Forcing Yourself to Pray: Can a Christian Not Want to Pray?

Please don’t frown. I am well aware of how people in the Church tend to talk about prayer. I know that prayer is for the soul what food or air is for the body. I also know that you cannot love someone and not want to talk with them at the same time. But still. Is there any priest who could name 5-10 of his parishioners who would not tell him at a confession that they omit prayers or skip them altogether? Well, we priests also have to admit that we aren’t always the example of incessant prayer that we ought to be, are we? While the traditional prayer rule before the Liturgy is more or less a permanent phenomenon in a priest’s like, are we equally zealous when we pray at home after a hard day of work? Or when, for example, we finally get all our kids to sleep (especially if they are small or if there are more than two of them): how long can we pray until we fall asleep?

So if we priests, whose activity is fully dependent on prayer, sometimes are too busy or exhausted and sleepy, what can we say about lay people, many of whom have to combine two or more jobs, who work long shifts, who are torn apart between small kids and elderly parents, who cannot catch their breath in the never-ending maelstrom of household chores, workload, their children’s homework and pastimes, working in the fields, illnesses and a whole lot of other problems that occur out of the blue? Is every one of those poor people who have to get up early or are completely worn out at the end of the day really eager to pray and enjoys the opportunity to read the designated prayer rule? Of course not everyone and naturally not always.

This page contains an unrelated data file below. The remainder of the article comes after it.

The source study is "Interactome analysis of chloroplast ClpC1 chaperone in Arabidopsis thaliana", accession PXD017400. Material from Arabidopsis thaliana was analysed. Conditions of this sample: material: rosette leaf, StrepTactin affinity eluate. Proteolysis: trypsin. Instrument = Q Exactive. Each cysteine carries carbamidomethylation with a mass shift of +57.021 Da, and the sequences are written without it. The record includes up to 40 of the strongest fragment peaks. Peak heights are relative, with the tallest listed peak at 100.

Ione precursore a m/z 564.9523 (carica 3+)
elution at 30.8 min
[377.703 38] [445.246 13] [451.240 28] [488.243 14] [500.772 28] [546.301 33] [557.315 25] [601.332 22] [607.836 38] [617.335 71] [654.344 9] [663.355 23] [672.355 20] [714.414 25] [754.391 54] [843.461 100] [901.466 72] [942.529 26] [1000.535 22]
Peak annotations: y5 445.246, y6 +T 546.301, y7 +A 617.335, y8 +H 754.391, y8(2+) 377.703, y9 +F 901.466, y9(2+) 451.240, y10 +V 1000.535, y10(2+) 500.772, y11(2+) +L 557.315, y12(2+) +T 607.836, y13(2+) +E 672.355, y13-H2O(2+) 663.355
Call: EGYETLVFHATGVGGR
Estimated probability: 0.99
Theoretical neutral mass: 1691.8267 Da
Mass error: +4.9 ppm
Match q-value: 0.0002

There isn’t anything surprising or blameworthy about it. That’s just the way life is nowadays. Yet, I’d like to draw the line where fatigue ends and laziness begins: a border that separates moderation from neglect.

First of all, trivial though it may sound, the prayer rule, that is, the required prayer to God after waking up and before falling asleep is a must. It is necessary first of all because it is our experience of communication with God. Let us be honest: Our prayer life is mainly not distinguished by its abundance or fruitfulness. That is why the experience of praying, even if for ten or fifteen minutes at a time, is incredibly valuable for us, and that’s not an overstatement. Secondly, the prayer rule disciplines us. There is an almost magic word which often brings about positive changes and makes us better humans. This word is “I must”. This word is a demanding, motivating, and disciplining one. Our mentality leads us to be open to all things that are good and kind. At the same time, we are unbelievably passive and inert. As soon as there appears a factor that spurs us to action, as soon as we hear the word “I must”, we start to act. More often than not, we stretch ourselves and coerce ourselves to do so. But it almost never fails to be effective.